On June 4, 2019, just after he arrived in Mexico City, Ambassador Zhu wrote an opinion piece in a leading financial newspaper, El Financiero. ‘The trade war,’ he wrote, ‘will not stop China’s development. Faced with risks and challenges, China has the confidence to face them and turn them into opportunities.’ He stated China is prepared to increase its interaction with other countries, both through investments into those countries—such as Mexico—or by welcoming investment into China. China, he wrote, is not the author of this ‘trade war,’ and China would like this conflict to end.

In September 2020, Luz María de la Mora, a senior official in Mexico’s Ministry of Economy, said that China is a ‘great example’ for Mexico. China, she said, is a ‘partner to boost our economic recovery’ and help Mexico ‘emerge from the pandemic as soon as possible.’ No doubt the United States is and will be for a long time Mexico’s largest trading partner; but the new affinity between China and Mexico, particularly because of next year’s anticipated economic growth in China, is also important. Despite pressure from Washington, and there is no indication of a major change when Joe Biden becomes president in 2021, these Latin American countries such as Mexico know that they cannot break with China; that would be reckless.

Similarly in Bolivia, after the election victory of Luis Arce’s MAS, Chinese President Xi sent the new president a message of congratulations. In this, President Xi recalled the 2018 strategic partnership agreed upon by the Chinese government and then President Evo Morales. That partnership led to the choice of China’s Xinjiang TBEA Group to hold a 49 percent stake in a planned joint venture with Bolivia’s state lithium company YLB. President Morales said at the signing ceremony: “Why China? There’s a guaranteed market in China for battery production,”. Bolivia’s new president Arce was Morales’ head of economic policy. He has signaled that he would continue the policy of cooperation with China.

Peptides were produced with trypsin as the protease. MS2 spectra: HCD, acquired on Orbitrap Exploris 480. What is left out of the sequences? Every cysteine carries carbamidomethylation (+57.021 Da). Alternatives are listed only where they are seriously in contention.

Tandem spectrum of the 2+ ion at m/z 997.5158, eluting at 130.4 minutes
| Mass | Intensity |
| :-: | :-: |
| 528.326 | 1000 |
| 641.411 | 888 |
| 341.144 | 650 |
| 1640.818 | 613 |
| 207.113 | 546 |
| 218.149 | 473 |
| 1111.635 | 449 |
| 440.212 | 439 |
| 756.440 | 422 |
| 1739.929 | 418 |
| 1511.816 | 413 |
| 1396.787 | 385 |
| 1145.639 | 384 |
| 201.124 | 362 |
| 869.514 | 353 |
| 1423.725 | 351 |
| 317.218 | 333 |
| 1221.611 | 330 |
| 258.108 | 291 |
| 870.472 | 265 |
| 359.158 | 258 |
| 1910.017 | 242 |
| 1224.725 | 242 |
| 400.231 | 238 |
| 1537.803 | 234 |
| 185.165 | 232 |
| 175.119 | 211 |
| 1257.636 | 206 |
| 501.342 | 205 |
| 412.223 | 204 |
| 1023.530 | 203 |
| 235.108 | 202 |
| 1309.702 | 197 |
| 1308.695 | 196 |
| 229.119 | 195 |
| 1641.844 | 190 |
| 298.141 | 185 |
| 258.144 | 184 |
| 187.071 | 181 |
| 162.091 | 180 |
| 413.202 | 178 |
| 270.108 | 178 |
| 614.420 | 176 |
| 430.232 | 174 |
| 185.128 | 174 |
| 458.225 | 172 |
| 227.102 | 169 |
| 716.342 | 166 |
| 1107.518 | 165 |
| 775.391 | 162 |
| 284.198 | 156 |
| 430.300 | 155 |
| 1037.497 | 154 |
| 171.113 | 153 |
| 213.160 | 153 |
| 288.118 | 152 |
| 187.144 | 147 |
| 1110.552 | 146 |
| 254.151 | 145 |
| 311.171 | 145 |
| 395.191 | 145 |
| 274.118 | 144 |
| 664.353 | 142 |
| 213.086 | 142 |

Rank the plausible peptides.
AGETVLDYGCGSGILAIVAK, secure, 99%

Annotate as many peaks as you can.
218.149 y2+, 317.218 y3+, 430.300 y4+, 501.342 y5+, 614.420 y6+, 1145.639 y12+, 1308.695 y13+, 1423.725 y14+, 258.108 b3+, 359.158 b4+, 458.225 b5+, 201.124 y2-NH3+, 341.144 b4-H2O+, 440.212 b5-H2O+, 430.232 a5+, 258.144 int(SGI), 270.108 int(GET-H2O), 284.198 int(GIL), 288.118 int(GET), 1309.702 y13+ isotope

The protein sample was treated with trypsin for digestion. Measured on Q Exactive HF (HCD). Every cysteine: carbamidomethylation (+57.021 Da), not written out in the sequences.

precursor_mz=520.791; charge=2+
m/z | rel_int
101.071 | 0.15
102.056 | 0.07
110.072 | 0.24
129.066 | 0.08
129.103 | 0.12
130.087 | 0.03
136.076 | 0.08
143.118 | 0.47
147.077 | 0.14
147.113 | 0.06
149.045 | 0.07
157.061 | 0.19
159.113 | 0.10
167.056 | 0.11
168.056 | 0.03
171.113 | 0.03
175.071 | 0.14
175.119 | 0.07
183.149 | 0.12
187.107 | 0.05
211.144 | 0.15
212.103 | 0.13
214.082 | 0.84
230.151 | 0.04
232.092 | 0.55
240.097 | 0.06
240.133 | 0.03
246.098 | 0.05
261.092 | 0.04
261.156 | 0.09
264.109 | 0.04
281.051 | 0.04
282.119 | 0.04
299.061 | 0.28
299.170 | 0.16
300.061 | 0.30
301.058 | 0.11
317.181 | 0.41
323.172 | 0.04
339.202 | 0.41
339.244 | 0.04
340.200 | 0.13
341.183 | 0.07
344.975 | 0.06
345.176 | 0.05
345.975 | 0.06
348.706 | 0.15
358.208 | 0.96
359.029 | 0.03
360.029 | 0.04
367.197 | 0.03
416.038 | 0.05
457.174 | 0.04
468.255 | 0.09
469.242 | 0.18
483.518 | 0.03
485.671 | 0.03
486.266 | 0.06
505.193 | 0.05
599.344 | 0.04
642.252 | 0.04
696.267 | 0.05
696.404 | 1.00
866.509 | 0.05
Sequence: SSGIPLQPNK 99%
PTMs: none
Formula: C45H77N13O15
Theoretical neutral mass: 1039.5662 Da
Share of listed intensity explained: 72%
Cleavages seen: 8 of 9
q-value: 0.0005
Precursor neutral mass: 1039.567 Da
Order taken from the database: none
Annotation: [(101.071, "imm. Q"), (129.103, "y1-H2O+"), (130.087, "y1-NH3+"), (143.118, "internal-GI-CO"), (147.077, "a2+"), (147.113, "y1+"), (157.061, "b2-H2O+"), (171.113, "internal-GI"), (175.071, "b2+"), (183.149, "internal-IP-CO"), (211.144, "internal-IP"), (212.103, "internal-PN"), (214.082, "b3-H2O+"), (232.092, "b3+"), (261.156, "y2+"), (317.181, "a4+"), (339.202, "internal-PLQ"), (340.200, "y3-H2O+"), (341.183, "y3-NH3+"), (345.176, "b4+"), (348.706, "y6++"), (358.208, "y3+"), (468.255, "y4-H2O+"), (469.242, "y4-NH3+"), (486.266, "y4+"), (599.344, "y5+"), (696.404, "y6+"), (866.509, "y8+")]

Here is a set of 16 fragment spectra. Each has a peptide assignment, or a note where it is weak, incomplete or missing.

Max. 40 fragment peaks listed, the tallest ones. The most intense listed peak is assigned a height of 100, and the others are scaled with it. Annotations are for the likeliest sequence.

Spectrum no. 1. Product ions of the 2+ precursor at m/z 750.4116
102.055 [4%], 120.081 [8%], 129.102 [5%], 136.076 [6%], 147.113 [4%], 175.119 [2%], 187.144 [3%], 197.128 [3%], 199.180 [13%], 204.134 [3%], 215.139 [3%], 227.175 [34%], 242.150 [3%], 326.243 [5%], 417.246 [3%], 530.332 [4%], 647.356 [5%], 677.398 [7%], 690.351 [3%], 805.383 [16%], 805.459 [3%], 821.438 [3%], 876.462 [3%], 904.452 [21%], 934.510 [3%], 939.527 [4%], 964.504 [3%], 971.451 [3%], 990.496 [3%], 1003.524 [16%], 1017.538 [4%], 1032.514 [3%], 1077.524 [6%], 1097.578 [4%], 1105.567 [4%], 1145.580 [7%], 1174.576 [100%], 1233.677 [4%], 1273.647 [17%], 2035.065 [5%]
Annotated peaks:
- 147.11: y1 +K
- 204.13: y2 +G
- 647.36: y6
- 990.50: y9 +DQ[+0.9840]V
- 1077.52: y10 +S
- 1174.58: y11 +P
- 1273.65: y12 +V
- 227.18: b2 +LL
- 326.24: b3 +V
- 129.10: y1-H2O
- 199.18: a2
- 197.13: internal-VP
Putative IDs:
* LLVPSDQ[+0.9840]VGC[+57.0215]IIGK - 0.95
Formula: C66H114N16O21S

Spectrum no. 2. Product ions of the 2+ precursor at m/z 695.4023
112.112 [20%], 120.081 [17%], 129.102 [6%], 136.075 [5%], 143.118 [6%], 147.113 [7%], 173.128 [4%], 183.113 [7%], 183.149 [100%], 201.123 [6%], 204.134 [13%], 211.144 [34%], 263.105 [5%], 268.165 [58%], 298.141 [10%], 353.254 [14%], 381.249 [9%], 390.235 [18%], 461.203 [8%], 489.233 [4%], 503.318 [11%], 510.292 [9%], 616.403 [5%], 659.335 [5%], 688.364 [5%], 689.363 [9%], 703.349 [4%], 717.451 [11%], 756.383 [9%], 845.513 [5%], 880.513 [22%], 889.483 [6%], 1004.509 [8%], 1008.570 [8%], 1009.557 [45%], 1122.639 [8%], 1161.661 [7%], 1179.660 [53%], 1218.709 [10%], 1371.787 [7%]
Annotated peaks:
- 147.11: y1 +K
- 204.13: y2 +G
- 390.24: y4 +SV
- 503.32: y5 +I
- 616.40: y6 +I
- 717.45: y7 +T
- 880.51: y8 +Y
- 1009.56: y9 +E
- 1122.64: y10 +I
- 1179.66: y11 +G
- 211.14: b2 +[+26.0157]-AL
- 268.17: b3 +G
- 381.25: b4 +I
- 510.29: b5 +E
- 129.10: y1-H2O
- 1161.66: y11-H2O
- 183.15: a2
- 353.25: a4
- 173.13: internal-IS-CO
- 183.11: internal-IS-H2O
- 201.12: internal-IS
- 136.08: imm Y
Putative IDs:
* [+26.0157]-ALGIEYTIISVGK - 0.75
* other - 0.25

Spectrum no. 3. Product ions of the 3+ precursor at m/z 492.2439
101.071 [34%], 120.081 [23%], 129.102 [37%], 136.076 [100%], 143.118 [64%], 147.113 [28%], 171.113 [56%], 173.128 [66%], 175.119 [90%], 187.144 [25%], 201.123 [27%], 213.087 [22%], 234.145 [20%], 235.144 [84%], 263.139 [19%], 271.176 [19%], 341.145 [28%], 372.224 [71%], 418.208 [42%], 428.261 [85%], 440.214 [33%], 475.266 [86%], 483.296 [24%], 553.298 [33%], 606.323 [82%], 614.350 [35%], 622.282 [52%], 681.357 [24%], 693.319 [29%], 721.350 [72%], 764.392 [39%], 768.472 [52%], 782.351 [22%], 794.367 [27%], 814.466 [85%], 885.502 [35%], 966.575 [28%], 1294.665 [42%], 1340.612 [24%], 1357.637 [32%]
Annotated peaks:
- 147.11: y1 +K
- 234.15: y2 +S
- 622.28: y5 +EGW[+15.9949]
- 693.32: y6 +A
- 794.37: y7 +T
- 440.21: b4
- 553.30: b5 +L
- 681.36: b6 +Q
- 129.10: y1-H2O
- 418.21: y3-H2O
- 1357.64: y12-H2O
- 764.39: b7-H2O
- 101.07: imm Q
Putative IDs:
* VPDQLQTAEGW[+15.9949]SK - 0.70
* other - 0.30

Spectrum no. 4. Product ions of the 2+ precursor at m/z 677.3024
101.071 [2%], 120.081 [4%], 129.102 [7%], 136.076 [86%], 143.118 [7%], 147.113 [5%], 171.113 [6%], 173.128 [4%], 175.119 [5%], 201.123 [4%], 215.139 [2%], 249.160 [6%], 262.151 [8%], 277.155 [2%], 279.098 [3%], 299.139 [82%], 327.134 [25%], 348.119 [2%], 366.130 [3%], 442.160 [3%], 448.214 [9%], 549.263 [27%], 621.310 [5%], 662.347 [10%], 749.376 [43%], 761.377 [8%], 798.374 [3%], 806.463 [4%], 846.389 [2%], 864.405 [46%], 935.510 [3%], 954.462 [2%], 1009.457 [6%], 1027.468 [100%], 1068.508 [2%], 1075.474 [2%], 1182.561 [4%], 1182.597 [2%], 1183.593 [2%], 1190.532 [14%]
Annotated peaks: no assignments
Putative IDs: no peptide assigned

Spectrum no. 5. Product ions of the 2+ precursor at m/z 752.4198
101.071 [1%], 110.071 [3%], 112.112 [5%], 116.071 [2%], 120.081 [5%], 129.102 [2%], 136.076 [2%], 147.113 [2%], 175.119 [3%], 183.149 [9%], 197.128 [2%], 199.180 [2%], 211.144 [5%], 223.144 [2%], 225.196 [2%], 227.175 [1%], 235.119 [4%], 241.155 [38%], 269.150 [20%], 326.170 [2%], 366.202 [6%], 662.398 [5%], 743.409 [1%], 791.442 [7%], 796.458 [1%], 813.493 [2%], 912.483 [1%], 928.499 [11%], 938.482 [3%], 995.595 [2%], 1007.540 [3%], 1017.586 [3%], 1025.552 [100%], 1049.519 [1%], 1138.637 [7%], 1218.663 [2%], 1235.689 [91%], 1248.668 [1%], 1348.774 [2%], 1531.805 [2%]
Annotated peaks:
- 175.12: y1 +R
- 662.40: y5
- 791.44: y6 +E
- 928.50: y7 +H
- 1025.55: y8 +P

Regarding investment in Peru, Aluminum Corporation of China Limited (Chinalco) is investing in a $1.3 billion expansion of the Toromocho copper mine. COSCO SHIPPING Ports Limited plans to build and operate a $3 billion port on Peru’s Pacific coast. The China Railway Engineering Corporation plans to build a port in the southern city of Ilo, in a crucial copper mining region. And a subsidiary of the Zhongrong Xinda Group Co., Ltd. is building a $2.5 billion iron ore mine known as the Pampa de Pongo project. In April 2020, China announced Peru would sign a memorandum of understanding to join the Belt and Road Initiative, China’s multibillion-dollar global infrastructure program—despite warnings from Washington.

US pressure on Latin America

The dramatic increase in China’s economic ties with Latin America has been paralleled in accompanying political shifts. In addition to the countries seeking trade and investment with China already noted, at the most official level even three of the few remaining Latin American countries that previously had official relations with Taipei have abandoned this and now observe the One China policy –  Panama, the Dominican Republic, and El Salvador. Confronted with this shift towards China in Latin America the US has become increasingly directly threatening to countries in the region. Again, some examples will illustrate this situation.